1. I totally acknowledge the convenience of an e-reader when travelling. They’re great for that – although I don’t have one yet – lol!

      For some reason, I also find it difficult to pick up a book that’s been on my shelf for a while and begin reading it. Maybe it’s the same ‘deadline’ thing you mention, or something about the thrill of a new book having worn off. Either way, I think I’ll have to start devising some mental tricks to change that. Perhaps I’ll put book the book in an inconvenient or in-my-face place until I’ve read it. That will be an irritation to my desire for tidiness, so might force my hand – or not 😄

      Liked by 2 people

      1. Re deadlines, I was told this is why some people join book clubs: setting a meeting with other people to discuss a book forces you to read it before the set date. Of course, with the pandemic, not many book clubs are meeting these days, unless they can find a nice outdoor site with plenty of fresh air. I also knew women who openly admitted at meetings that they hadn’t read the books but had come for the wine, treats and chatter. Which is fine, but it doesn’t help when you were chosen to lead the discussion and half the attendees hadn’t read the assigned book, or worse, are already on their second glass and barely able to do more than giggle and make bad jokes.

        I also quit several book clubs because I couldn’t stand their choices in books. While I support women’s literature, I really don’t want to spend what time I have for reading on bestselling domestic dramas and murder mysteries. I’ve had it with the married-woman-who-has-everything in the throes of a midlife crisis. “Lady Chatterley’s Lover” was sort of the capstone for that genre; setting in the 21st century hasn’t improved it.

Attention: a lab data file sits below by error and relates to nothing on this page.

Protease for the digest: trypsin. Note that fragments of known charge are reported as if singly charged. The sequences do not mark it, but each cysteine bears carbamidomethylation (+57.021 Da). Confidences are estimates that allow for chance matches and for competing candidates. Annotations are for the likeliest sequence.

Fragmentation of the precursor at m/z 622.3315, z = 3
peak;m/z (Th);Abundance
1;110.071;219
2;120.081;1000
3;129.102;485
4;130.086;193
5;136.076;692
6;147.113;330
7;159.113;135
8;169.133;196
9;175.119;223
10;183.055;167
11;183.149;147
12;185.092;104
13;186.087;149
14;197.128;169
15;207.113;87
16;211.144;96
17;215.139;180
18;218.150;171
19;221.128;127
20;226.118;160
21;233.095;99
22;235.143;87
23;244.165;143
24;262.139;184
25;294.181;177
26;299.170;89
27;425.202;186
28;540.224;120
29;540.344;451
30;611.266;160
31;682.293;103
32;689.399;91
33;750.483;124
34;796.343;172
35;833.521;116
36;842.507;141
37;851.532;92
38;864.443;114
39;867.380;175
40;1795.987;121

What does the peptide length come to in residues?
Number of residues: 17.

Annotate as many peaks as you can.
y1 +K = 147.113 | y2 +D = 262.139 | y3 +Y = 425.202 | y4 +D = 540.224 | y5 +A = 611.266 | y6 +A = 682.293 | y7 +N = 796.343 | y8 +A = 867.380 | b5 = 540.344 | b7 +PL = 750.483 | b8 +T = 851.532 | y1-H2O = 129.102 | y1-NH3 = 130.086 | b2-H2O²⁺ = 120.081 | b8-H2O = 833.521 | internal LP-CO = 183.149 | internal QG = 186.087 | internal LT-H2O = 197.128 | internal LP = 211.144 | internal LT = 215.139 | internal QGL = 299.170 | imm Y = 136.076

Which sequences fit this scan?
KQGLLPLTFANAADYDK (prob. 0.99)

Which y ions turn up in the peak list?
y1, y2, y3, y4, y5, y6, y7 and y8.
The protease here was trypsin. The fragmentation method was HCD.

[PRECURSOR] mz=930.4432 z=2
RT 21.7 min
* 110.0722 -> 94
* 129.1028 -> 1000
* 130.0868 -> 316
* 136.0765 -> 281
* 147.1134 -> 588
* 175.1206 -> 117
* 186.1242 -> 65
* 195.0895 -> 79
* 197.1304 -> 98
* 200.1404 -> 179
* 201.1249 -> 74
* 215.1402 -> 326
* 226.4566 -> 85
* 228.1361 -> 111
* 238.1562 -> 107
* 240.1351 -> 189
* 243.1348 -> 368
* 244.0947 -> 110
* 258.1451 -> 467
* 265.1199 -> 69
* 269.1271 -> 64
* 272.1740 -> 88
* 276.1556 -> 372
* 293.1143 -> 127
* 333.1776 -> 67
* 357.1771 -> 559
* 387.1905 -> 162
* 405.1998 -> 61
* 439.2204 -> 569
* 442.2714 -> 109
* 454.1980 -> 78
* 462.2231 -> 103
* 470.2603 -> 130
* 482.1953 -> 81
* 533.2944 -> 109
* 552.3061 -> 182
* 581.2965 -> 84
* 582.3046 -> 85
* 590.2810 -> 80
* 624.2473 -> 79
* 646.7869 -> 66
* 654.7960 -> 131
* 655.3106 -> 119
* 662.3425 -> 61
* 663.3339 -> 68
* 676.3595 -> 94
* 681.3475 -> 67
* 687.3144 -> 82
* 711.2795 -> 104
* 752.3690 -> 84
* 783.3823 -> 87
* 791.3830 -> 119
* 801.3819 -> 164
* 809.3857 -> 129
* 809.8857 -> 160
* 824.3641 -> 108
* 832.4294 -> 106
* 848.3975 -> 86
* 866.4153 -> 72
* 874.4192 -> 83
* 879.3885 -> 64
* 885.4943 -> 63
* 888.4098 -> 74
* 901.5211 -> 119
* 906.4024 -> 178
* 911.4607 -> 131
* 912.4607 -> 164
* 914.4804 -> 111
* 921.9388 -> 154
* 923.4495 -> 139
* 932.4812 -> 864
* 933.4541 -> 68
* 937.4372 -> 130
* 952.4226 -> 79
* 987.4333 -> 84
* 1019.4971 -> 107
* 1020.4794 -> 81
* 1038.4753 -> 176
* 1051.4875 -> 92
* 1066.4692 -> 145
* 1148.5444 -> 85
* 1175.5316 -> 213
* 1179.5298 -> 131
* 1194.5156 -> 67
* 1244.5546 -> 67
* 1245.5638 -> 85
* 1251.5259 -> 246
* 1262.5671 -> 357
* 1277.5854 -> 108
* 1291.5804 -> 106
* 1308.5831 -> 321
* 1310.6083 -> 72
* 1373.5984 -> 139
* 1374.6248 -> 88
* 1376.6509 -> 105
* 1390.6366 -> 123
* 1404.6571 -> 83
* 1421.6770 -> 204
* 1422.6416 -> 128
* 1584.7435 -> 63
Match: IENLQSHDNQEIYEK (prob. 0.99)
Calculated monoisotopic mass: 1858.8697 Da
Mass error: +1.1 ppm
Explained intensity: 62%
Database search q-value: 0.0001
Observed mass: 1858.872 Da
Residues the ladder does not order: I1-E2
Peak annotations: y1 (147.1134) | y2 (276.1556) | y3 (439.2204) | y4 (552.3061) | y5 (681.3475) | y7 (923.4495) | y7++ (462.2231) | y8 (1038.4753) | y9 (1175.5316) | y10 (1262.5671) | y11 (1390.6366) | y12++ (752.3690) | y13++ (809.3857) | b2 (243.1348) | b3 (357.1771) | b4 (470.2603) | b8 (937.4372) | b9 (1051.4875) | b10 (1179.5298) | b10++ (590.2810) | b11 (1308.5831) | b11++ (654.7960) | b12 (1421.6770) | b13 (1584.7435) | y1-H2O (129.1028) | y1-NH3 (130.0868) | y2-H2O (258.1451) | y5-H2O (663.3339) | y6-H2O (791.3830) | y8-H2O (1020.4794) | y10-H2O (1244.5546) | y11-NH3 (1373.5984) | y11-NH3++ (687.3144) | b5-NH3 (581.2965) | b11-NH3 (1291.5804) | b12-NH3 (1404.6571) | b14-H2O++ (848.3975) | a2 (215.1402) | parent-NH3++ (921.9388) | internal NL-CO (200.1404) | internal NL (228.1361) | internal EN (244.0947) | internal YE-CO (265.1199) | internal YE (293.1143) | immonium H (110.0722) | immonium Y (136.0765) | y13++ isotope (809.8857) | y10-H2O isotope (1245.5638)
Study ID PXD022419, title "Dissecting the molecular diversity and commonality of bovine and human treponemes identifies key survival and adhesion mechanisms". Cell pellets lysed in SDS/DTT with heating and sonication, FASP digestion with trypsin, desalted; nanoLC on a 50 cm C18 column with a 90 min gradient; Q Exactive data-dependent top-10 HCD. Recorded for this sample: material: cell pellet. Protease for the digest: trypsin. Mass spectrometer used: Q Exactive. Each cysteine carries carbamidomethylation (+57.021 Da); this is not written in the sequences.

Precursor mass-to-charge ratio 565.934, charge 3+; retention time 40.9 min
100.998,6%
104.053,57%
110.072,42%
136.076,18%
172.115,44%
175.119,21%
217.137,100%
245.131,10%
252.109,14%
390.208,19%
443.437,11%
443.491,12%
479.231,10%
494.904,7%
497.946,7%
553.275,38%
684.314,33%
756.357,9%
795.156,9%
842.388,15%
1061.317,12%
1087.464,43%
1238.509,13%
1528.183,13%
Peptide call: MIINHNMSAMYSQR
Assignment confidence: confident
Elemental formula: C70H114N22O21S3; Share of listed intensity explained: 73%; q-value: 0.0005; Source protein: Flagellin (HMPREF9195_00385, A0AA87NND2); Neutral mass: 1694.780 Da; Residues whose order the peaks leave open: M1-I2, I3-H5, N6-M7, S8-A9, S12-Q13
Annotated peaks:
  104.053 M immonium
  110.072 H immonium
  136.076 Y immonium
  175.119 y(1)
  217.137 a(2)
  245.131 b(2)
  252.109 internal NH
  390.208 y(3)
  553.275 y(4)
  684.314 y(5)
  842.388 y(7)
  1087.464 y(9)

Liked by 2 people

      2. A book club is good from the respect of making us read a book by a deadline, but they don’t suit me, either. Mind you, I only went to one, so that’s what I’m basing my prejudice on. I wasn’t much interested in the book under discussion, and most of the women (it wasn’t single-sex, but there were only women there) faffed around in the manner you described. That’s fine if it’s what suits them, but it didn’t suit me.

        I’m a fan of the mystery genre, I have to admit, especially if they’re set in non-Western countries. I try to support women authors, but they don’t always write the type of story I like. At the moment I’m reading an Inspector Chen mystery, by Qui Xiaolong, which is set in Shanghai in the early 1990’s .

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  4. Oh yes, same here. I’ve gone through the bunch of paper books I got from the library just before lockdown, and had to go to the local book box. Everyone else had the same idea and it was empty of practically anything except Dean Koontz. So now I’m downloading, which is ok…. philosophy 101 and physics for dummies (Carlo rovelli).

    Liked by 1 person

  5. I remember when a boyfriend gave me my first and only kindle, back when they were semi novel. It was like the doors of the world’s biggest bookshop had been opened to me… I’m like, thanks, that’s wonderful, now go away so I can read for the next six months. I do love paper books but online has one huge advantage. You can access just about anything that’s ever been written. At the moment, between easy reads, I’m wallowing in popular quantum physics. Miss the library though, and the joyous covetous feeling of bringing home a bag of actual books.

    Liked by 1 person

    1. I agree with everything you’ve said. Online books have the huge advantage you’ve pointed out, and that’s a great asset now, but the physical enjoyment of books is another thing over and above the information or story entirely.